With the sponsorship and the help of NAWBO, I introduced a bill that requires that we put women on corporate boards. If it’s board of five or under, there has to be at least one woman on the board by the end of this year, and more for boards that have six or more, nine or more.… If the board is 10 or more, at least three women [are required]. We consider that to be a critical mass of women.
There were all sorts of hoopla about it. I think it was a “job-killer” bill for the Chamber, and I have no idea what they are talking about when they say that. They just frankly don’t like change; they like things the way they are because they have been running the country and the world for a long time. The bill got through; we did it.
And the bill got to the governor’s desk and he had 30 days to sign it. On the 30th day, I was in Chicago at the time and my daughter, Ms. Know It All, said, “You know, Mom, the governor’s not going to sign that bill; there is no way he’s going to sign it.” Well, what she didn’t factor in was the fact that just three days before, there had been the Kavanaugh hearings, and [Governor Brown] and Anne [and two] other women who were his top advisors watched those hearings with him, and I’m told Anne said to him, “Jerry, you’re going to sign this bill.”
And he did, and he wrote a signing statement that basically said there may be some issues here but this is long overdue, and he sent a copy of it to the Judiciary Committee in the United States Senate, and I have a copy of it. That’s going up on my wall along with the signing statement that he wrote on the bill, and … Anne signed it after he did.
You’ve worked with a number of governors. Compare and contrast Jerry Brown and Gavin Newsom.
That’s an interesting one. Jerry was a great pragmatist, a very interesting guy, very well-read, very erudite, and very cautious in a lot of ways. In his second go-round as governor [2010-2019], he didn’t see his role as being the visionary. He was the pragmatist; he wanted to keep California thriving but didn’t necessarily envision what the future looks like, with artificial intelligence, with technology, with the need of families to balance work and home. He had no kids.
I think he was a great leader for his time and righted the ship when we were in the midst of a terrible downturn. I’m not sure that that has been cured, because a lot of that downturn is in the way we do taxes in this state.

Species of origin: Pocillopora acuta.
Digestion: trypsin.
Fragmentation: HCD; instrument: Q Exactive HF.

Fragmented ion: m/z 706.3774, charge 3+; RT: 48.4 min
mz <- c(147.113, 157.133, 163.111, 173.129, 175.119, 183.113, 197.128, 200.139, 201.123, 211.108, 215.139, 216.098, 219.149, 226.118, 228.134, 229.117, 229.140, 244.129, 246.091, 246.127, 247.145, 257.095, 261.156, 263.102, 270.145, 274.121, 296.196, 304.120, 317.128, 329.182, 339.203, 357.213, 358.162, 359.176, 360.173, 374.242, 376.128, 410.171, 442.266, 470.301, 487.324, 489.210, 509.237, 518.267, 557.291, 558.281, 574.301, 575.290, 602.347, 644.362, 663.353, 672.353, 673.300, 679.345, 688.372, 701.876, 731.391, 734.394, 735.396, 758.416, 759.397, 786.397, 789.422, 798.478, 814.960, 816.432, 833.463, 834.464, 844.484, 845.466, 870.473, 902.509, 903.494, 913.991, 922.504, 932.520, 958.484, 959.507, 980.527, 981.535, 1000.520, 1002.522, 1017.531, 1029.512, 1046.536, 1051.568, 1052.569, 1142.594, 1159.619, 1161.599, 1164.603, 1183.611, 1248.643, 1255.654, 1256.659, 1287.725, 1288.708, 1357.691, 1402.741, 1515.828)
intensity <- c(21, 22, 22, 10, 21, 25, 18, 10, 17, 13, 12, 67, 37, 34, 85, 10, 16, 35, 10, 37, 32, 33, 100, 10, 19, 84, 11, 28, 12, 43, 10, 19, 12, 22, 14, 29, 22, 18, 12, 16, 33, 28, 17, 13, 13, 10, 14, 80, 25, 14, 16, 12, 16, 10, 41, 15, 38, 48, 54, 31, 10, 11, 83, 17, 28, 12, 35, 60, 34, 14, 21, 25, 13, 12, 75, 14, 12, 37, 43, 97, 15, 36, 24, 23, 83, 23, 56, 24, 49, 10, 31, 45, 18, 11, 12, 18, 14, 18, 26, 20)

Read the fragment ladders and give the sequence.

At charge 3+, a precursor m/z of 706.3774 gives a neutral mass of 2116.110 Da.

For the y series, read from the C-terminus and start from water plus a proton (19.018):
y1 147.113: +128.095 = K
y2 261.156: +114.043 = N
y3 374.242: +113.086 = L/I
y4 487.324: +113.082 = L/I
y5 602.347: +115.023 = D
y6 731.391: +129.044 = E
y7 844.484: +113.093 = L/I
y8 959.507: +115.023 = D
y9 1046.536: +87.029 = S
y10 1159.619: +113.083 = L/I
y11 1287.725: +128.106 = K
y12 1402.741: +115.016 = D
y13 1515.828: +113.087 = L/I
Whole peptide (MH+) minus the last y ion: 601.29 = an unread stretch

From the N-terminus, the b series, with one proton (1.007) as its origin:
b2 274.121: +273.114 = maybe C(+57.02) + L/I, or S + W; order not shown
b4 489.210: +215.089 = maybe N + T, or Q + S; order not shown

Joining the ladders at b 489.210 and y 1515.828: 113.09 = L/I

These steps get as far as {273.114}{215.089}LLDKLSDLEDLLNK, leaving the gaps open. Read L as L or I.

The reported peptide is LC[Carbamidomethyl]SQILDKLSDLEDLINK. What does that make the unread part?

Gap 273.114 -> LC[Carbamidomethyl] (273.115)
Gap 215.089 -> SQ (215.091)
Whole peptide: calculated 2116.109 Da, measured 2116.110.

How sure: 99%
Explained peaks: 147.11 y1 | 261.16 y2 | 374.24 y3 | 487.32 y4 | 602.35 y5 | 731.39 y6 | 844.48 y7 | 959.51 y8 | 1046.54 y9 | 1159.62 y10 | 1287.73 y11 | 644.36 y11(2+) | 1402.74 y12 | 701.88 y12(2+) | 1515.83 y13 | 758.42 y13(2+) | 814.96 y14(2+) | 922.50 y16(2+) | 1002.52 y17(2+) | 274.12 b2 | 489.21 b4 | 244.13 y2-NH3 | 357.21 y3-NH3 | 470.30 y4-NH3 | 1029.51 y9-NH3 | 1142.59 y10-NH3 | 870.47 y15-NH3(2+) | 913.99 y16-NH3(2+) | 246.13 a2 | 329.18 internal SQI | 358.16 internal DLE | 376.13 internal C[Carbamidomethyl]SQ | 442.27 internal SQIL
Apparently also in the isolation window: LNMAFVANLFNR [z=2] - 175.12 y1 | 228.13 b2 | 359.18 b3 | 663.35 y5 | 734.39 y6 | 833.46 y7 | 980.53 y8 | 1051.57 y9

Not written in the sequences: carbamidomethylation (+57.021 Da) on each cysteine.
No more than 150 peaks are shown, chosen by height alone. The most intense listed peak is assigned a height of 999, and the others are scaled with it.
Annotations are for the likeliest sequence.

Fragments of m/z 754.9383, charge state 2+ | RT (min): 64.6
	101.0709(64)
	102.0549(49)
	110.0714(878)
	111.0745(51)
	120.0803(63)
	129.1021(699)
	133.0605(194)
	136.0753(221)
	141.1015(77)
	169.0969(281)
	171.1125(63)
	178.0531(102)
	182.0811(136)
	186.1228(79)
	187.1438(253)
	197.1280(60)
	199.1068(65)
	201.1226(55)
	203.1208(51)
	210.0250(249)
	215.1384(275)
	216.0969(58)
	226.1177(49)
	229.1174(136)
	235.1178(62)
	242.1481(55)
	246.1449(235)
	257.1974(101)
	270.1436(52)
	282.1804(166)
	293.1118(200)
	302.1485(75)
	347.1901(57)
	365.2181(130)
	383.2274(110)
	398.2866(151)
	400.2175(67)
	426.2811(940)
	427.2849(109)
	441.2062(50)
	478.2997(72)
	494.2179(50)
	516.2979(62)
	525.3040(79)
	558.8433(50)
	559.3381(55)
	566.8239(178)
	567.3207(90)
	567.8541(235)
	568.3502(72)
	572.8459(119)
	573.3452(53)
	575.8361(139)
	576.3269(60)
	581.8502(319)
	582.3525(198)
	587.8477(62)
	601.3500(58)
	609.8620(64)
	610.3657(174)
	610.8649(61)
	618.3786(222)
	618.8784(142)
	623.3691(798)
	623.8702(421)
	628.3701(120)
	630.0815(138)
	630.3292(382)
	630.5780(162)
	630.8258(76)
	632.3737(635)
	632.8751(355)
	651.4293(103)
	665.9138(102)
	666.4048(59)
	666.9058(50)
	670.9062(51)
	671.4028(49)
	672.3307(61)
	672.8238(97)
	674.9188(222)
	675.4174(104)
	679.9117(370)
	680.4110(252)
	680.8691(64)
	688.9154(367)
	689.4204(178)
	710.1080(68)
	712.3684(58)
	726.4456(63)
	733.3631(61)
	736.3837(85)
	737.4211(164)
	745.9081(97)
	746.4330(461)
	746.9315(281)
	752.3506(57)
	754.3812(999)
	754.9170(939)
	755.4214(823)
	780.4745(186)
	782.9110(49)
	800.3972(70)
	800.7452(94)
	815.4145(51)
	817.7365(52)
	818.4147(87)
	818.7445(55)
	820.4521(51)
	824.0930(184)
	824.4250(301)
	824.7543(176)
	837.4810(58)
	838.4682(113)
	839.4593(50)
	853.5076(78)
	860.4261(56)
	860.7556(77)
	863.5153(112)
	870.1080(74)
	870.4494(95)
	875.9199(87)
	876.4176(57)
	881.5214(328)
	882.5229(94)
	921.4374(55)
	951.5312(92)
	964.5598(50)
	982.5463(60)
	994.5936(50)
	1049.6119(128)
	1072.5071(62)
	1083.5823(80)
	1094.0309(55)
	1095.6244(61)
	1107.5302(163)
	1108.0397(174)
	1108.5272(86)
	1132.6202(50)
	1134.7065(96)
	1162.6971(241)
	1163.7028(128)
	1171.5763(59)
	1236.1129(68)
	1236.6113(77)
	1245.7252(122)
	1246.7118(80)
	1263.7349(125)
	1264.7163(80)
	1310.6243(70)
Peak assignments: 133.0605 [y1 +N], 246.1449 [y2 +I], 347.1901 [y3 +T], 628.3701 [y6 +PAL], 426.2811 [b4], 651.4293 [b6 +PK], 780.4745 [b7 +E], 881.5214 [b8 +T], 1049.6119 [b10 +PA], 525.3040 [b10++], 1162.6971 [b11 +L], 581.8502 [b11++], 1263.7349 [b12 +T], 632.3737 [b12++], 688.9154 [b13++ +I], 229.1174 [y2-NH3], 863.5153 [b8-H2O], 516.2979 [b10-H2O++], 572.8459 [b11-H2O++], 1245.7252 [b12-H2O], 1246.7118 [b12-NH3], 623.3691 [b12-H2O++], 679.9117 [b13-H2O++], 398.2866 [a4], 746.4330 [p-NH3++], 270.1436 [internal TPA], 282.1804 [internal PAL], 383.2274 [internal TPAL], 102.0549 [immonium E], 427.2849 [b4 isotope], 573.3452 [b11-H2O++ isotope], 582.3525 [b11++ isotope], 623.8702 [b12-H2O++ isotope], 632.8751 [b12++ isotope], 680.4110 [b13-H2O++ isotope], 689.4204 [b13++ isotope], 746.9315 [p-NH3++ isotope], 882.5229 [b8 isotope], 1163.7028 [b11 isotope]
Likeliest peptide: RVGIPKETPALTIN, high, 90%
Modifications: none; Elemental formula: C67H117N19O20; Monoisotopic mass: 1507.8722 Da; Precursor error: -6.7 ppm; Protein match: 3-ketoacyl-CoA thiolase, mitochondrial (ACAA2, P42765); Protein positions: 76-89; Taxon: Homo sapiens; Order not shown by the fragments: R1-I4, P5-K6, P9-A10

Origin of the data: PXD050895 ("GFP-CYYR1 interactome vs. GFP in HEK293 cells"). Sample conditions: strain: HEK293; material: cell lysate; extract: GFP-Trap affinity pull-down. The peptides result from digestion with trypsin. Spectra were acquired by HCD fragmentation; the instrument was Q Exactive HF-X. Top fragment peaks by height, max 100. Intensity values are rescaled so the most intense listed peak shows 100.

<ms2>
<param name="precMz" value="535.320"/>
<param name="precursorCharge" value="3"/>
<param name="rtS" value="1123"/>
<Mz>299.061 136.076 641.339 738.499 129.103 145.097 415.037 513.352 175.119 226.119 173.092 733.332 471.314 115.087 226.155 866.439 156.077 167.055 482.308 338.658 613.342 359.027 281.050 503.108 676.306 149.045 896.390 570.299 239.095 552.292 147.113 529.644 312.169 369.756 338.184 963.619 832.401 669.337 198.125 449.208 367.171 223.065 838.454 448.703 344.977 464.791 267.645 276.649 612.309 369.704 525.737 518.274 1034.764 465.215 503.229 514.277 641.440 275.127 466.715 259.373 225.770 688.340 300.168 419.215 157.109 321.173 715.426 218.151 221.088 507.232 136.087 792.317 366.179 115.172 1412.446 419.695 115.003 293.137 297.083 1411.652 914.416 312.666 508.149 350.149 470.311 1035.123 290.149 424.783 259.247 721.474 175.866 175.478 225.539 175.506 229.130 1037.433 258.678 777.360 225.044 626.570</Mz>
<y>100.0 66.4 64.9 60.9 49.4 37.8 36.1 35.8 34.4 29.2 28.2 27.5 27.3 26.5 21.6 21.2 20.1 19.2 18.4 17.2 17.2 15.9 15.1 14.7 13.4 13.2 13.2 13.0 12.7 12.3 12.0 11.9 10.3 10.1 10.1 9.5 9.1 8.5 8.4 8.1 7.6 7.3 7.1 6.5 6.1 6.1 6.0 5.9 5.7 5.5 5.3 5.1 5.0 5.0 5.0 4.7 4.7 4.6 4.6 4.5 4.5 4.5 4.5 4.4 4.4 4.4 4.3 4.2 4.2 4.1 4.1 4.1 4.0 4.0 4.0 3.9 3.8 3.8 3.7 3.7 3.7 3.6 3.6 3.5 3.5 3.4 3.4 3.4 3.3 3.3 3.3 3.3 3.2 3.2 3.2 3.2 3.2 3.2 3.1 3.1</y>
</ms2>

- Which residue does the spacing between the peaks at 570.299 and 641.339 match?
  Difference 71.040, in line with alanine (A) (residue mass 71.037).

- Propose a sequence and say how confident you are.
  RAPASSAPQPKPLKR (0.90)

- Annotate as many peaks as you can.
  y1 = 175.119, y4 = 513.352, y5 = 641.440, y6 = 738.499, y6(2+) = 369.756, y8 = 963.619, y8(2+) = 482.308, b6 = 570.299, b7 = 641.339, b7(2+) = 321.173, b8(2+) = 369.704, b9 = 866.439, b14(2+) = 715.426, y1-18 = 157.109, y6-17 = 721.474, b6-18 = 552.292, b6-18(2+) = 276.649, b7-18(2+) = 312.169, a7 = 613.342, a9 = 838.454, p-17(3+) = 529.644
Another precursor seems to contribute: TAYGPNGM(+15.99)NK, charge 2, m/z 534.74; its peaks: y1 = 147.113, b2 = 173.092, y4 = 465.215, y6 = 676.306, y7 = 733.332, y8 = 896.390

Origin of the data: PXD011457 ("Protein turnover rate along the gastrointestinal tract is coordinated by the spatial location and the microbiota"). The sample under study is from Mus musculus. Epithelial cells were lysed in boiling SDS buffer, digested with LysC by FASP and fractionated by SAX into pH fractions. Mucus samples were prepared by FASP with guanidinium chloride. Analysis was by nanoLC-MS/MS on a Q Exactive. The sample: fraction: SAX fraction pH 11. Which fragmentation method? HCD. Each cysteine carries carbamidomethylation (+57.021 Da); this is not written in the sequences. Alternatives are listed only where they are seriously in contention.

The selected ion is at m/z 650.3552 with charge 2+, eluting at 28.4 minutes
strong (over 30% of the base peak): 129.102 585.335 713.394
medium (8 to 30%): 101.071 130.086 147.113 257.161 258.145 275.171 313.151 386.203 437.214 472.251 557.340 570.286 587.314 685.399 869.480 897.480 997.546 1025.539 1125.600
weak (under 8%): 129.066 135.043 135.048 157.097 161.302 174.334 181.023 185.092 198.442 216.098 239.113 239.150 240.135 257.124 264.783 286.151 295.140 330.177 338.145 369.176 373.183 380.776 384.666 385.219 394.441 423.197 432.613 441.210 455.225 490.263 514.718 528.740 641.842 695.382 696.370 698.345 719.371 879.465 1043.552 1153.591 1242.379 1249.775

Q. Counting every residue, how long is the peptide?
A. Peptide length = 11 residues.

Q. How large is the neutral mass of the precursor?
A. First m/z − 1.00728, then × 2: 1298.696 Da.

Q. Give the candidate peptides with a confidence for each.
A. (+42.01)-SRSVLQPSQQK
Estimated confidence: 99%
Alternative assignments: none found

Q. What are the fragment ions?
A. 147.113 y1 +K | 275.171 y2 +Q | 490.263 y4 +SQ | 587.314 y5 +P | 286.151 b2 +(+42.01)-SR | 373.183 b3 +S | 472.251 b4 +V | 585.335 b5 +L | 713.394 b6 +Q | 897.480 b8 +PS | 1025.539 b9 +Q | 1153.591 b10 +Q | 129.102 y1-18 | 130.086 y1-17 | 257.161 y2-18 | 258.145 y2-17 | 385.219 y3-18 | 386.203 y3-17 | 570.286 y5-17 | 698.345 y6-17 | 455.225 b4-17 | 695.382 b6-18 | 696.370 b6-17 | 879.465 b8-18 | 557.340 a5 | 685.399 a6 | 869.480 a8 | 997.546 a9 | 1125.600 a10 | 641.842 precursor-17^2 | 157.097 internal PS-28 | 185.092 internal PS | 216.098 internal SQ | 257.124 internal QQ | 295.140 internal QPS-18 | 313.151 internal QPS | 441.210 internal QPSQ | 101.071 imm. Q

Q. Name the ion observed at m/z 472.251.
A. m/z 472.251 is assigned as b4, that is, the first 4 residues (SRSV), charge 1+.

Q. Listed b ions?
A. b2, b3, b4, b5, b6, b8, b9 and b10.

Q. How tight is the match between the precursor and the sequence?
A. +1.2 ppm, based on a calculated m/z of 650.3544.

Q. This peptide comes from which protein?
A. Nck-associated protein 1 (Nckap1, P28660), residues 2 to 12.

I really am impressed with Gavin. He also is incredibly well-read, and very thoughtful, but he’s really more visionary; he’s the next generation. You talk to this guy and it’s sort of — what is it, the [Robert] Kennedy statement? — he doesn’t ask why; he asks why not, and you know he’s put so many ideas out there, like spaghetti on a wall, and whatever sticks will stick.
“I really am impressed with Gavin. He also is incredibly well-read, and very thoughtful, but he’s really more visionary; he’s the next generation.”
I think he’s made some very courageous steps. People say “Oh, well, it’s all calculated.” Well, maybe it is, but nobody else is talking about it. He did that with same-sex marriage in San Francisco. I think he also did that when it came to universal healthcare in the city of San Francisco.
He talks now about the death penalty; you know I don’t necessarily agree, but I don’t disagree. I think he’s made a very thoughtful case for it, and I think that encouraging that kind of dialogue really is what we need to move beyond sort of the old way of doing things.
You’ve gotten a lot of notice recently for a bill to reexamine state government “tax expenditures” that benefit some businesses and industries. Tax expenditures always struck me as one of those government words that carries this underlying message by the government, which is, “It’s our money and we’ll give it back to you if we want.”